Worden’s first task requires that the mourners “accept the reality of the loss,” (Worden, 2001). Worden acknowledges the reality of death is tough to accept even if the death was anticipated. In post-death visits done by Hospice this is most common seen in a verbal form. The daughter of the man who died from congestive heart failure remarked upon a comment made by an observer about the toy train her father had made, Daddy is- I mean was always good with his hands.”
She had a hard time accepting the fact her father was dying, but is working into accepting his death. The middle aged husband who lost his wife to terminal cancer also showed signs of making the adjustment to accepting his loss. He would often say “it’s what she would’ve wanted me to do,” or she was this and she use to do that. A woman whose husband recently passed made the comment “that was my husband’s favorite ice cream,” at an ice cream social event at her assistant living facility.
Sometimes this type of speech is noted before the person has passed away. Visitors of an elderly man who was in his last few hours of life were overheard saying, “He was a good man.” Nurses in nursing homes also do the same type of behavior. “She was sick, even though she is still sick, and “he wanted to die peacefully,” despite the fact he has not yet passed away.
Funeral homes often help with the acceptance as well. The remembrance cards are written in past tense. Funeral directors give the option for an open casket funeral or viewing. The practice of being able to view the body of their loved one often helps people to accept their loss as reality. The ideas that are associated with a funeral and funeral parlors also help the surviving members to come to terms with the fact a loved one has died.
Worden’s second task involves the chore of “working through the grief,” (Worden, 2001). Grief can include both physical, emotional and behavior aspects. It is often referred to as the “pain of loss, the empty space in my heart, and nothingness.” Family members can become depressed after the loss. A newly widowed woman refuses to eat, and stays in her room. Prior to her husband’s death she was active within the assist living facility’s community As the weeks turned to months she began eating at every meal, and once again participating in the activities. Occasionally she will even make small humorous remarks about all the time she has now that she does not have to worry about her husband.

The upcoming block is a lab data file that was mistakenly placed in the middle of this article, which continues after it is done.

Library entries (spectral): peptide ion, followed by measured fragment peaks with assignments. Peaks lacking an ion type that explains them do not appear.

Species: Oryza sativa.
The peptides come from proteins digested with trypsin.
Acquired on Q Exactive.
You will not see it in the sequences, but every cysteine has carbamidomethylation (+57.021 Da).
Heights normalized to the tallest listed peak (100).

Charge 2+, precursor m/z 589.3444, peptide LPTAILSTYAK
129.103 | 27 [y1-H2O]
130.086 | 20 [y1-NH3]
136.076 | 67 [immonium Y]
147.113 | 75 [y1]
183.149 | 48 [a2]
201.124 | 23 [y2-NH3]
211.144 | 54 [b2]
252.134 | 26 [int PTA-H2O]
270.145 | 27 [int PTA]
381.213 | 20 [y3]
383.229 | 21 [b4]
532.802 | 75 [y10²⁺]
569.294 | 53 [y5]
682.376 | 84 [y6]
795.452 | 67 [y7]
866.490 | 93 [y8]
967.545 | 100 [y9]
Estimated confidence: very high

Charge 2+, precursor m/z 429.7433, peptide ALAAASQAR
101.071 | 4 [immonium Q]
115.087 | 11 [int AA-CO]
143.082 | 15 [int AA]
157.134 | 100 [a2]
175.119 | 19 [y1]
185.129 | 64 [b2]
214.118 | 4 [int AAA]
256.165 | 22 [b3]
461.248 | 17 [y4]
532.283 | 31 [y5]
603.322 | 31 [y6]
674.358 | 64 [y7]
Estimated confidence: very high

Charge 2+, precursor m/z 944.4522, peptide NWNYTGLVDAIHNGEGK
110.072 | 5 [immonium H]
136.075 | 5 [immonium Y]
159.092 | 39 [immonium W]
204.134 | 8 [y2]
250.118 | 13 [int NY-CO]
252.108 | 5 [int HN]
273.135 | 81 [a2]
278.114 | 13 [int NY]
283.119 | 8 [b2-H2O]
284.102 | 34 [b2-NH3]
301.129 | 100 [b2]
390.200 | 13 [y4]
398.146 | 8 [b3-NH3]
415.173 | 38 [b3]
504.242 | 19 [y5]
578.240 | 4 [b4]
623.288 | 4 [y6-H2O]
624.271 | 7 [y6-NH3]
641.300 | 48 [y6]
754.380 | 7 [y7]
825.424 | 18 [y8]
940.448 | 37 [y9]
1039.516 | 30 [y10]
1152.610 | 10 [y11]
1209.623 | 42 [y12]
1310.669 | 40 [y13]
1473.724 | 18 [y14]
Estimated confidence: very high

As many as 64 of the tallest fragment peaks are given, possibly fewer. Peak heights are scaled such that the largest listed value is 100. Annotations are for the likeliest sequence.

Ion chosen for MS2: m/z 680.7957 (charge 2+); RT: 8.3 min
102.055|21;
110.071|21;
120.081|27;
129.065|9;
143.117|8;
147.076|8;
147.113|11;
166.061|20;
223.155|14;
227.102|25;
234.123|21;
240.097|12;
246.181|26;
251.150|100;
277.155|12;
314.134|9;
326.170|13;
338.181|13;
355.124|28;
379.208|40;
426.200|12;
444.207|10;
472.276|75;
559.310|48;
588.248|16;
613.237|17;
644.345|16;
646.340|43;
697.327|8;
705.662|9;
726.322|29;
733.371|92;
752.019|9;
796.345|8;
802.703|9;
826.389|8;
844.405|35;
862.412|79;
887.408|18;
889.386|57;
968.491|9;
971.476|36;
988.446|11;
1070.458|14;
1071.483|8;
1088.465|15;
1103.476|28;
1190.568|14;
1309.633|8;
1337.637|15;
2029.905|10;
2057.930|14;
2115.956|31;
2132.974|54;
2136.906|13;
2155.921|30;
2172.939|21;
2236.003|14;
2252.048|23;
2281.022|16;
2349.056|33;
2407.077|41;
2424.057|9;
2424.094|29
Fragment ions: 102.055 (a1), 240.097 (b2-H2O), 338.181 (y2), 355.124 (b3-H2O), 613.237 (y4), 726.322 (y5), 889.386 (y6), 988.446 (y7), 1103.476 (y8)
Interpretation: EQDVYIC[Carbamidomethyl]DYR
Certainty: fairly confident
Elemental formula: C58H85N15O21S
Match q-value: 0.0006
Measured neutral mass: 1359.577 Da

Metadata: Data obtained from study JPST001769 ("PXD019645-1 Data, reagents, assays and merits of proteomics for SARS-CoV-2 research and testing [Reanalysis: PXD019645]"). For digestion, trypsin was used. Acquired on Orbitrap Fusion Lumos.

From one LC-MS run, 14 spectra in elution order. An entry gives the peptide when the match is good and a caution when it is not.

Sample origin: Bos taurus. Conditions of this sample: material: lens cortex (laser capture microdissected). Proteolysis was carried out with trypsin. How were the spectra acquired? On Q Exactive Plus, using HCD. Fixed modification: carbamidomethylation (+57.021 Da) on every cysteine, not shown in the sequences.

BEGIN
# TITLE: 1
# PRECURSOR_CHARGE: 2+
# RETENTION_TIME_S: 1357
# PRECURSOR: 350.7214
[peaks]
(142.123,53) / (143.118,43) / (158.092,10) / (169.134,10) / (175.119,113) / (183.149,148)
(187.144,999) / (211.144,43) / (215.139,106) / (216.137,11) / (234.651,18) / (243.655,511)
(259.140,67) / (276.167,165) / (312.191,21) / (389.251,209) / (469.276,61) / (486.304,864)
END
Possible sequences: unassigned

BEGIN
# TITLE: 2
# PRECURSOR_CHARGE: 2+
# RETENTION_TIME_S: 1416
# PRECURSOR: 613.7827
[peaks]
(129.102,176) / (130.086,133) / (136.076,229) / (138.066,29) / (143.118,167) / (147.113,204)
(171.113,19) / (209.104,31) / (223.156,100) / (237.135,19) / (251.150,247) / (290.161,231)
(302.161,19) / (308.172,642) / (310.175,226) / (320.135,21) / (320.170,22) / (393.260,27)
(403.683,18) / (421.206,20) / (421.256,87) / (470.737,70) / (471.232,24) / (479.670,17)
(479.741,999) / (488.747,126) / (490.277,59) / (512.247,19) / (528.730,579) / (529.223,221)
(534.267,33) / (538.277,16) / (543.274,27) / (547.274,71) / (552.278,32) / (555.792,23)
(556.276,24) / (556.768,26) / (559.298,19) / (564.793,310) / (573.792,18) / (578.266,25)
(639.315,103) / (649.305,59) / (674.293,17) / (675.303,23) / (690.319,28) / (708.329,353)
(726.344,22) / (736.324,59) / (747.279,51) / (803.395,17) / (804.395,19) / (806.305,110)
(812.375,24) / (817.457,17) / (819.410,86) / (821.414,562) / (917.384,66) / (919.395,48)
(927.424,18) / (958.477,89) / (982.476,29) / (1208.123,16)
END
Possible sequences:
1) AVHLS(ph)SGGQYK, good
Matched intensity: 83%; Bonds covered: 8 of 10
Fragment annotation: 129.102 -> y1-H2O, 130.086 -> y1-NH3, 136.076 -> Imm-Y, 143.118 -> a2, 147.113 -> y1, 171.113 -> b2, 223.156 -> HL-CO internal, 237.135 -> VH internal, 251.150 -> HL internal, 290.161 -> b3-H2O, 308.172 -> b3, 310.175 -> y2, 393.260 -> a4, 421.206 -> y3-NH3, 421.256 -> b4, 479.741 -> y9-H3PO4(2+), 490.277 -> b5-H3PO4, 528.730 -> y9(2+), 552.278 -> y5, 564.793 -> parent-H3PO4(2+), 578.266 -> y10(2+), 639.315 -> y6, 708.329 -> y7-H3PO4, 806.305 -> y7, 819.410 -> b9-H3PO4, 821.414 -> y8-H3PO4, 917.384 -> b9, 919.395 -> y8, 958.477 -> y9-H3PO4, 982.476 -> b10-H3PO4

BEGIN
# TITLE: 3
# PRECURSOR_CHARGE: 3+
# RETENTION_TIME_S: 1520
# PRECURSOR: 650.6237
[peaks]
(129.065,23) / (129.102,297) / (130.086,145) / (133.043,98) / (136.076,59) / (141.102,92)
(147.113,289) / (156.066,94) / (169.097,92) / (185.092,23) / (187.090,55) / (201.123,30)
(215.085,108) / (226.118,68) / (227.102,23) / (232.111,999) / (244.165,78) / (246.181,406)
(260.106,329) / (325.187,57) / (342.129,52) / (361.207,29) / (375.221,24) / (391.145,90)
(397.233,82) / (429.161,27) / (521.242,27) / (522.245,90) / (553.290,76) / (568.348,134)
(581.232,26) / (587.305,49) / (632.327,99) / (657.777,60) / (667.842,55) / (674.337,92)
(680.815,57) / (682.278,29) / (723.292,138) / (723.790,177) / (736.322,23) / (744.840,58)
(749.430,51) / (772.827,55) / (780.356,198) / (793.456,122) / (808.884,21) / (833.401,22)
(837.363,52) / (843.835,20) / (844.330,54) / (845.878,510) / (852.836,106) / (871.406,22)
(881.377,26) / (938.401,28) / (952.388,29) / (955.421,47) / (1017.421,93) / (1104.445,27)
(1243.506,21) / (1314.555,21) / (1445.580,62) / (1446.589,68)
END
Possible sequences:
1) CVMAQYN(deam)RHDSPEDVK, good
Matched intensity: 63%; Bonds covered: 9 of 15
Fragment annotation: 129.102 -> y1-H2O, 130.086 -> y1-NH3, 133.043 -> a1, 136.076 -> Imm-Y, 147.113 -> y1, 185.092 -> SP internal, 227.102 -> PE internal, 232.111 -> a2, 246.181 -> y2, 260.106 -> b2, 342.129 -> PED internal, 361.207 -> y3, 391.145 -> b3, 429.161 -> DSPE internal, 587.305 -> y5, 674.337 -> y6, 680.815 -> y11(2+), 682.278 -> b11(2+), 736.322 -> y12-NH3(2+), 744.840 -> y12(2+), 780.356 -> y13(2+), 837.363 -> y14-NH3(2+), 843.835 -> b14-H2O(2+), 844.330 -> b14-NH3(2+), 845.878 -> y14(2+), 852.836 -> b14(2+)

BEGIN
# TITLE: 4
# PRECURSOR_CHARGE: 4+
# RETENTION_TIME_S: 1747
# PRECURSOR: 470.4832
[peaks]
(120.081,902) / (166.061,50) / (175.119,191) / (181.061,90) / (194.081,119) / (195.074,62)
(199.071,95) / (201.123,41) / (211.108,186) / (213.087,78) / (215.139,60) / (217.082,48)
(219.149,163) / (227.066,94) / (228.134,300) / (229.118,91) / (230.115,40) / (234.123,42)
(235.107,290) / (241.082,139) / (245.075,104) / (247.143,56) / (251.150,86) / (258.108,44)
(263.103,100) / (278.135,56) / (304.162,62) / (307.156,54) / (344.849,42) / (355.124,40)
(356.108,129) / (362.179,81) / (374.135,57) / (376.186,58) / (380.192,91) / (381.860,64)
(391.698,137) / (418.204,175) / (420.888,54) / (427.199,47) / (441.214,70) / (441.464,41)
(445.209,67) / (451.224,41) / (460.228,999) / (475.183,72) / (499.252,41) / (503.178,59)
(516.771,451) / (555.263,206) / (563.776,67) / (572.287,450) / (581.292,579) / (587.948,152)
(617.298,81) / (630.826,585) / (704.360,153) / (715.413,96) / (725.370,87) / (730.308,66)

Adjusting to the changed environment is the third tasks in Worden’s four tasks to mourning the loss of a loved one. The changed environment is the places where the loved one is missing from. The home, or apartment, and place of work are examples of the environments that experience a change when a person dies. When a widow allows for the removal of her husband’s clothes from her closet she is making a small change in the environment to reflect its change. In the case of the man who passed from the effect of chronic heart failure, his daughters removed the hospital bed from the living room, and returned the sofa and book cases.
The same occurred in the house of the middle aged man whose wife died from terminal cancer. Part of this change was prompted by the fact that the hospital beds were rentals from medical supply companies. The nurse who did the follow-up visit to his home noted that the man had chosen to completely rearrange his living room after the hospital bed was moved. He also purchased some new furniture for the room. His daughter took to only setting the formal dining room with three table setting instead of the four place settings. The imbalanced of the table settings contrasted greatly with the theme of symmetry in the room. All the decorations and furniture in that room was bought in pairs and arranged evenly. The table looked odd with its uneven number of place settings. The granddaughter has removed all the blankets from the “sick room” (her reference to the living room) because they were only for sick people.